This is the first of three linked stories, “The Red River Trilogy.” Check back tomorrow for the second story. Copyright is held by the author.
THE SETTING sun was placed perfectly in the narrow band that remained between a low, grey layer of clouds and the flat horizon. It shone obliquely with a rosé pastel light, gleaming on the wet street, car roofs, and the windows of buildings.
I walked home from class, the sun at my back. Traffic was brisk and the sidewalk was clogged with weary pedestrians, most carrying bags or packages. The people looked straight ahead and walked quickly. I was an exception, my eyes scanning theirs as they walked toward me.
“That’s how you tell the country people from the city people,” one of my U of W classmates had commented as we had walked home a few weeks ago. “Country people make eye contact.”
I was alone today, though, and it was cold and wet. I hurried, lengthening my stride and looking ahead only to plot a course, rather than to catch anyone’s eye.
As I approached a busy intersection, I could see a crowd congregated at the corner. I slowed as I came to the bottleneck, straining to see what was causing the delay. A few car horns sounded and a long line of cars, blinkers flashing, had strung out in the right turn lane on Colony Street. They waited to turn west onto Portage Avenue, but something blocked their way.
When the light changed, many of those in the front walked out onto the curb lane of Portage to get around whatever was obstructing the cars. The knot of people caused an oncoming city bus to brake hard, making a metallic grating noise, as if upset by the intrusion.
As I came up to the cross street, I could see a man lying, one foot up on the sidewalk and his head on the pavement. He was wearing a dark tweed car coat and Adidas track pants. A brown glove was on one hand and the other was bare. The missing glove, I noticed, was on the far sidewalk. His face was slit open from the edge of his mouth to the underside of his cheekbone, below the eye.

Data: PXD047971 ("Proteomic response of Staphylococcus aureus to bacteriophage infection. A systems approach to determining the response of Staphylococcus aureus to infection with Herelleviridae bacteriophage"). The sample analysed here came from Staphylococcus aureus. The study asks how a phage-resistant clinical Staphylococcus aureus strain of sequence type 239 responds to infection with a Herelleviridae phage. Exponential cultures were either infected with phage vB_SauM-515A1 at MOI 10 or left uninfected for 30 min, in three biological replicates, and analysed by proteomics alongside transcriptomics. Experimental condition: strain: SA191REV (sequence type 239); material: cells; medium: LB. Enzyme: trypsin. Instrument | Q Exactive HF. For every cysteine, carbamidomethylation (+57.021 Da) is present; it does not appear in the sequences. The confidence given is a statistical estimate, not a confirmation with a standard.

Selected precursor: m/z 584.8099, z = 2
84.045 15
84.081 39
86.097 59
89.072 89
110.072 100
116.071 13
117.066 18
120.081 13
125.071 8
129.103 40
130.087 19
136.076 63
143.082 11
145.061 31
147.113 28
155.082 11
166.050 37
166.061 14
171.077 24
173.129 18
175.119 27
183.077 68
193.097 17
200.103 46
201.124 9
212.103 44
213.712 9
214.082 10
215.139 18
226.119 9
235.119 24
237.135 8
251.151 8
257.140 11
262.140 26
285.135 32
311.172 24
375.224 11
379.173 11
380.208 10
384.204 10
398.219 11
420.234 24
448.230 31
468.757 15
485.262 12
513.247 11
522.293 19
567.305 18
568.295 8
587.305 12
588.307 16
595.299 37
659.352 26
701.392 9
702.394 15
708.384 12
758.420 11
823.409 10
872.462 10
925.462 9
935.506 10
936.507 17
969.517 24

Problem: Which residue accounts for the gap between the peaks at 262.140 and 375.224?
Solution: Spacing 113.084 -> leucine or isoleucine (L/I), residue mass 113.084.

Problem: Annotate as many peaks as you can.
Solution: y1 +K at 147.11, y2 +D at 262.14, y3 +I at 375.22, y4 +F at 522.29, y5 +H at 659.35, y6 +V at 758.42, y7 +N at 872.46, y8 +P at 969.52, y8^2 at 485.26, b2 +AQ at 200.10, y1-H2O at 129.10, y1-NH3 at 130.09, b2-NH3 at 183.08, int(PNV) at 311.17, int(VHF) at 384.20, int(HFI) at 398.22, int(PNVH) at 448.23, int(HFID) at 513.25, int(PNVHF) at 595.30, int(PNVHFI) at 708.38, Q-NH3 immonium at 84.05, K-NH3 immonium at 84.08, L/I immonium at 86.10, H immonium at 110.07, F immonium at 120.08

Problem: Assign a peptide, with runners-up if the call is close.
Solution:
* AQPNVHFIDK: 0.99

I stared down at him, stunned by the severity of the cut. People were starting to push by me from behind. I leaned back against this human current, setting my book bag down beside his foot like an anchor. I could not take my eyes off the slack flap of skin and the whitish, puffy edge of the wound. It was like a fish, partly filleted. His cheek moved in and out with each breath and black, dried blood caked the front of his coat. His head lolled sideways. The driver of a Buick Riviera — his car’s bumper a few feet from the injured man’s head — opened his door and stood, an elbow resting on the car roof. He seemed annoyed.
I looked up and across the street. An older woman with a coat the same ashy colour as the fallen man’s reached down and picked up his glove. Staring at her, I thought, country people. She stared back at me and I motioned for her to come to us.
She hurried across the street and looked up at the Riviera driver. “Excuse me, sir,” she called to him. “Would you please help us get this poor man off the street?”
“I can’t just leave my vehicle,” he called back.
A young woman beside me said, “I will.” Her voice was clear.
“Thank you, dear,” the older lady said to her. Then she looked at me. “You lift his arms and she and I will lift the legs.” Before we began, she bent down to put the brown glove into the fallen man’s coat pocket. After tucking it in securely, she said, “I’m Sharon,” and looked up at the younger woman.
“Abigail,” the woman replied, squatting down to grasp his foot. I stepped behind his shoulders, then glanced at the two women, who looked at me, waiting.
“Matt,” I said, nodding to each of them. The people behind them stared past me, their eyes flickering at me just for a second when I said my name.
“Support his head, Matt,” Sharon said, enunciating carefully. Then she cleared her throat, took a big breath, and said, “Lift him ‘on three’ and we’ll carry him in there.” She motioned with her head to the Subway restaurant next to us.
I looked down at him as we prepared. He was a native man, in his late 40s or so. Raindrops fell on his face. His eyes were half open, and he moaned in a low voice just as the traffic noise paused when the light changed. As in a dream, I thought I heard: Where, here quiet, awaits my guardian angel? Wo weilest du?